Rhino guide to Rome

Rhino guide to Rome

It’s hard to find somewhere so steeped in history as Rome. It is said that history is written by the winners (and the Roman Empire certainly left its mark on Europe) but nothing can compare to the stunning city itself.

Thought to have been founded in 753 BC the architecture shows the city’s rise and fall through the time of the Roman Empire to the Renaissance and its continued development into the thriving city we know today.

We can still see much of what was built in the times of ancient Rome. Many monuments stand in and around the city such as the Mausoleum of Augustus and the Arch of Titus. But more well known and stunning are the Pantheon, Roman Colosseum and Roman Forum. Being around the area is certainly a humbling experience, considering the length of time these marvels have stood.

Moving on to Renaissance architecture and artwork in Rome is once again just as stunning as viewing the ancient buildings. During the Renaissance in Italy, the papacy wanted to match and surpass the other cities in Italy and went on a campaign of constructing ever more impressive churches, bridges and squares. There are literally hundreds of works of art in the city, from artists including Michelangelo, Raphael and Botticelli. Works that shouldn’t be missed include St. Peter’s Basilica, the Sistine Chapel, St Peter’s Square, Piazza Navona, the Trevi Fountain and the network of galleries that make up the Vatican Museums. It is worth noting that most of the religious sites in Rome and the Vatican City won’t let you in wearing shorts or sleeveless tops so go prepared, bearing in mind at the same time that Rome can be very hot in the summer.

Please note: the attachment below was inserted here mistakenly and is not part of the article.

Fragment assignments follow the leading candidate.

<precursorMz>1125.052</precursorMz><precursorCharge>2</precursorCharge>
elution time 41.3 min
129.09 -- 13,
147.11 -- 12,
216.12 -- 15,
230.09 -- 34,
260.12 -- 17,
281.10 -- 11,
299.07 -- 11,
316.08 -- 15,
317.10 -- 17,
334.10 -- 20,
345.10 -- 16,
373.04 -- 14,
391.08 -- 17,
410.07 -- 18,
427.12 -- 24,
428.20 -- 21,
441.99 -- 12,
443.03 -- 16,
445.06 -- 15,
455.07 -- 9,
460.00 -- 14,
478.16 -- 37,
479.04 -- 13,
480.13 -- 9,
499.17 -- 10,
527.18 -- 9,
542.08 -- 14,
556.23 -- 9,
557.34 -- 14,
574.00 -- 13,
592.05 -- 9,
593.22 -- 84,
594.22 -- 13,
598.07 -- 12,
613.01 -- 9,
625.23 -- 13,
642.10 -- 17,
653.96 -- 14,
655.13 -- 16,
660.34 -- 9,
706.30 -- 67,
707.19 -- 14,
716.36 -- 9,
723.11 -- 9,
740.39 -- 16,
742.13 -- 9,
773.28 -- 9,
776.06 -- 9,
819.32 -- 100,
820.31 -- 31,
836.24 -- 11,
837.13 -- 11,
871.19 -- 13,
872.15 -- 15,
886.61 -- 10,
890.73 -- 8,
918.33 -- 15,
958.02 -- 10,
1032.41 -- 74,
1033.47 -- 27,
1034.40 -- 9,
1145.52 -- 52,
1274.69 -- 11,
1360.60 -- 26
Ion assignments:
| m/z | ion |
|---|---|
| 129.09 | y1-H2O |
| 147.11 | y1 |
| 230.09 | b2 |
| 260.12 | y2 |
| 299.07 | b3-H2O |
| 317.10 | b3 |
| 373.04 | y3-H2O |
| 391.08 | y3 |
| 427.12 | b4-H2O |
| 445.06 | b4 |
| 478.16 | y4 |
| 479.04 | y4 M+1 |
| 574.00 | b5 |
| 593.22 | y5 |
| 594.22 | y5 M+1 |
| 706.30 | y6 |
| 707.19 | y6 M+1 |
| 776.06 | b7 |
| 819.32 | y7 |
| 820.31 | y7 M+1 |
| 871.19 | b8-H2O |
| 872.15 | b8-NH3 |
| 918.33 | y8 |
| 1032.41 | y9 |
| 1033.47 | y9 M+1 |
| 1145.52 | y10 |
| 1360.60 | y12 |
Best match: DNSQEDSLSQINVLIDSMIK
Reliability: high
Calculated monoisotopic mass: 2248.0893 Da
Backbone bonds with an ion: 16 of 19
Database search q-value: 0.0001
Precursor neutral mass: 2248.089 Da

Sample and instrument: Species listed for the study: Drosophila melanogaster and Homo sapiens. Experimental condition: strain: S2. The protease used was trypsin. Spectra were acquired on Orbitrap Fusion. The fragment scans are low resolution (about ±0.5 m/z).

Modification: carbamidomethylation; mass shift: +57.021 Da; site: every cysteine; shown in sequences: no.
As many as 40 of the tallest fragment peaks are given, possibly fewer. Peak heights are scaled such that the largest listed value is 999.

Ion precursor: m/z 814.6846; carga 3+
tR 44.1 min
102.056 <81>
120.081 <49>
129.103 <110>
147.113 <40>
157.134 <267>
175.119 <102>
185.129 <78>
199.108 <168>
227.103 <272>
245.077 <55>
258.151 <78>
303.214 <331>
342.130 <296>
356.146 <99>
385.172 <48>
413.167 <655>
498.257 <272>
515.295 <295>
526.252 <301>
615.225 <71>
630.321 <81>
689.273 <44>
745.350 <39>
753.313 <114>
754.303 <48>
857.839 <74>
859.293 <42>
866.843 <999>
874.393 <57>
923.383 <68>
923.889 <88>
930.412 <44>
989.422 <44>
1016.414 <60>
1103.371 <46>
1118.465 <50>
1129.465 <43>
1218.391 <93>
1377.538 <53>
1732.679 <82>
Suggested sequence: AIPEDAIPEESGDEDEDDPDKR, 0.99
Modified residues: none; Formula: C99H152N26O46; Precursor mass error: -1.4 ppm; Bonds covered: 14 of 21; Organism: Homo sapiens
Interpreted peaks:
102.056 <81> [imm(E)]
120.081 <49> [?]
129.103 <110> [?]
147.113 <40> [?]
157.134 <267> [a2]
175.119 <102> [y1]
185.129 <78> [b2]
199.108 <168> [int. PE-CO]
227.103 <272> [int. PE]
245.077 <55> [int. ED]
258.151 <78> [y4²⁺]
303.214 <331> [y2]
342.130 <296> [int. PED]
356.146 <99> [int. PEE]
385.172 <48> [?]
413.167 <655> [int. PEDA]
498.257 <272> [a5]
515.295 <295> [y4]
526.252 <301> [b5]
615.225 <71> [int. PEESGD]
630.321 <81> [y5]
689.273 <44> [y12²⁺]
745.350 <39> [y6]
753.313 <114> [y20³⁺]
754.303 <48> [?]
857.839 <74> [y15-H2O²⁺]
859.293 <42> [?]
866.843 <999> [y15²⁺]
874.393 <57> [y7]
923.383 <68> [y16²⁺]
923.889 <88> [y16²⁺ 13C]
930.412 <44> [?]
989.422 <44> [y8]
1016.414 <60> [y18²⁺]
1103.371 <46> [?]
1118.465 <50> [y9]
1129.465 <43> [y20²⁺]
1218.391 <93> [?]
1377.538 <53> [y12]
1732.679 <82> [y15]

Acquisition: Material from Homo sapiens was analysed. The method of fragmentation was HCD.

Bridging the gap between the ancient and modern worlds somewhat is one of the most recent tourist attractions in Rome; Angels and Demons tours. There are several tours running around the city, both private and public. You will pay extra for a private tour but if you have a fair group size already (5 seems to be the golden number) paying the group price may work out only a little bit more expensive than the larger tours. Bear in mind though that most tour prices won’t include the costs of admission. You could of course go independently and eavesdrop on some of the other groups which will be going round.

If you’re planning to go in the summer, temperatures are high, often hitting 38oC/100oF, so it’s a good idea to take refreshments regularly. The Grattachecca is worth a try; thought to date back to Quintus Fabius Maximus some 2000 years ago, it’s literally a taste of history. If you bear the heat in mind, Rome has a huge amount to offer and is definitely worth considering this summer.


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